What do Albert Einstein, Benjamin Franklin, and Sherlock Holmes all have in common?
If you answered that they’re all famous thinkers, even geniuses, you would be right – but did you know that they all also played the violin? Einstein’s wife Elsa once observed that playing music helped Einstein create his theories, saying, “He goes to his study, comes back, strikes a few chords on the piano, jots something down, returns to his study.” Einstein himself once said, “If I were not a physicist, I would probably be a musician. I often think in music. I live my daydreams in music. I see my life in terms of music.”
So many well-known thinkers have also been dedicated musicians that scientists have begun to unpack the question: does playing a musical instrument actually make you smarter? And if so, how does it work?
Whether you’re just starting out or a professional performer, playing a musical instrument is one of the most complicated processes that the human mind and body can undertake. Practicing an instrument asks multiple systems to cooperate in real-time, from the central nervous system (the brain and spinal cord) to the peripheral (the nerves in your hands and fingers).
An example of this cross-system stimulation: The motor system coordinates the movement you need to produce sound (like strumming a guitar, playing piano scales, or bowing the violin). The sound you make is processed through auditory circuitry, so you can hear and adjust your playing. Sensory information plays a part, sending information from the hands and fingers back to the brain. Reading music, whether sheet music or chord charts, relies on visual cues, while the brain processes emotional responses to the music at the same time.
Playing an instrument does more than just increase communication across the nervous systems though – it also changes the structure of your brain. A study found that adult musicians were found to have more gray matter in their brains than non-musicians do. Gray matter is made of neuronal cell bodies that help you process information.
The Harvard Medical School scientists who conducted the study hypothesized that musicians’ increased gray matter could be a result of the steady practice required to gain proficiency at an instrument. Musicians’ brains seem to adapt structurally to the repetition of the complex motor and auditory skills involved in playing music, making room for more gray matter.
Playing music also reaches across the brain’s hemispheres, building white matter. If gray matter processes information, white matter helps your brain communicate it. White matter provides essential connectivity in the corpus callosum, the bridge between the right and left brain, passing information back and forth.
When practicing an instrument, the left brain communicates linguistic and mathematical knowledge (to read music and gauge rhythm), while the right brain contributes to creativity and reaps emotional understanding from musical expression. And, as playing an instrument skillfully usually involves using both hands, both sides of the brain are at work calibrating fine motor responses, and communicating across the corpus callosum.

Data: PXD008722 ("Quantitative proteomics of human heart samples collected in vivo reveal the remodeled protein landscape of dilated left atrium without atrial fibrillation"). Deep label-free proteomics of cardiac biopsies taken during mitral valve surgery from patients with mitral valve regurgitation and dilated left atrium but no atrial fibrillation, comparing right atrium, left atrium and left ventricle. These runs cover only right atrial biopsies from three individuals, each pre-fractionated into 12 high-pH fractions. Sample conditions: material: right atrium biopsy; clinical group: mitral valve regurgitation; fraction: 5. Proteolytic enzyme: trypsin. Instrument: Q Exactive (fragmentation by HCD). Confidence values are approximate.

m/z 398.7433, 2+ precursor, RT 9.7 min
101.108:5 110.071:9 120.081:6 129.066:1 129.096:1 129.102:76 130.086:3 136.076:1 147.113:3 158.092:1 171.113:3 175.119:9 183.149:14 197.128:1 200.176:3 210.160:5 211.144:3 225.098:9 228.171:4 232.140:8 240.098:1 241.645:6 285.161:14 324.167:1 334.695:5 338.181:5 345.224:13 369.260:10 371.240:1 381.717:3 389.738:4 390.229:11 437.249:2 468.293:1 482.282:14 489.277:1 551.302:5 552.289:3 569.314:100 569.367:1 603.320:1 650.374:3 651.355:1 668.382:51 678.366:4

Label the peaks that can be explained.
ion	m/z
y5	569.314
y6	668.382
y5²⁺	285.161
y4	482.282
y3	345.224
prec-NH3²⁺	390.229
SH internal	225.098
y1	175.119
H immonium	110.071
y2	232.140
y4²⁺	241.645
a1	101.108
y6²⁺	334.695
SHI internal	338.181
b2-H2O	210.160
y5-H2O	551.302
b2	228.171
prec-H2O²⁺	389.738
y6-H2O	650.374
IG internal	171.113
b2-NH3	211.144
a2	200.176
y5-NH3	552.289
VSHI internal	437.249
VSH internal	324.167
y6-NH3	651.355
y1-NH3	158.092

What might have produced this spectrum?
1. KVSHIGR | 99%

Like most skills in life, if you learned it young, you’re at an advantage. Studies have shown that learning a musical instrument before the age of 7 can increase the amount of white matter in your brain, setting you up for success as both a musician and as a communicator. Additionally, a Frontiers in Psychology study followed children from the ages of 7 to 9 who played musical instruments. They found that practicing just a half-hour a week led to increased IQ scores and heightened verbal ability across the board. The power of learning an instrument can even alleviate some of the effects of reduced access to other kinds of education, closing the gap between wealthy and underserved communities.
That being said, if you never took piano lessons as a child or went to band camp there’s no need to despair. Even in old age, the brain can regenerate up to 700 neurons per day. Learning how to play an instrument, or picking up an old one and practicing again, may be one of the best ways to stimulate that brain growth.
Playing an instrument keeps listening skills sharp even into old age, which makes sense. But starting to play the piano after age 60 can also increase your memory, planning abilities, verbal fluency, the speed at which you process information, and more. Practicing an instrument helps the brain rewire itself even if you start out later in life, and can even help it repair itself from injuries or disease.
And, the longer you play, the better. Musicians who have been playing an instrument for longer than 10 years have better memory, naming skills, and executive function than non-musicians do, even as they age.
Music and the brain
Even if you’re not a musician, listening to certain kinds of music while you work can boost your productivity, help you retain information better, and alleviate stress and loneliness. But if you decide to pick up an instrument and play, the results may astonish you. From keeping your brain healthy and alert to making you smarter, playing a musical instrument has the power to help you find new methods of self-expression and unlock possibilities you might not have known you were capable of.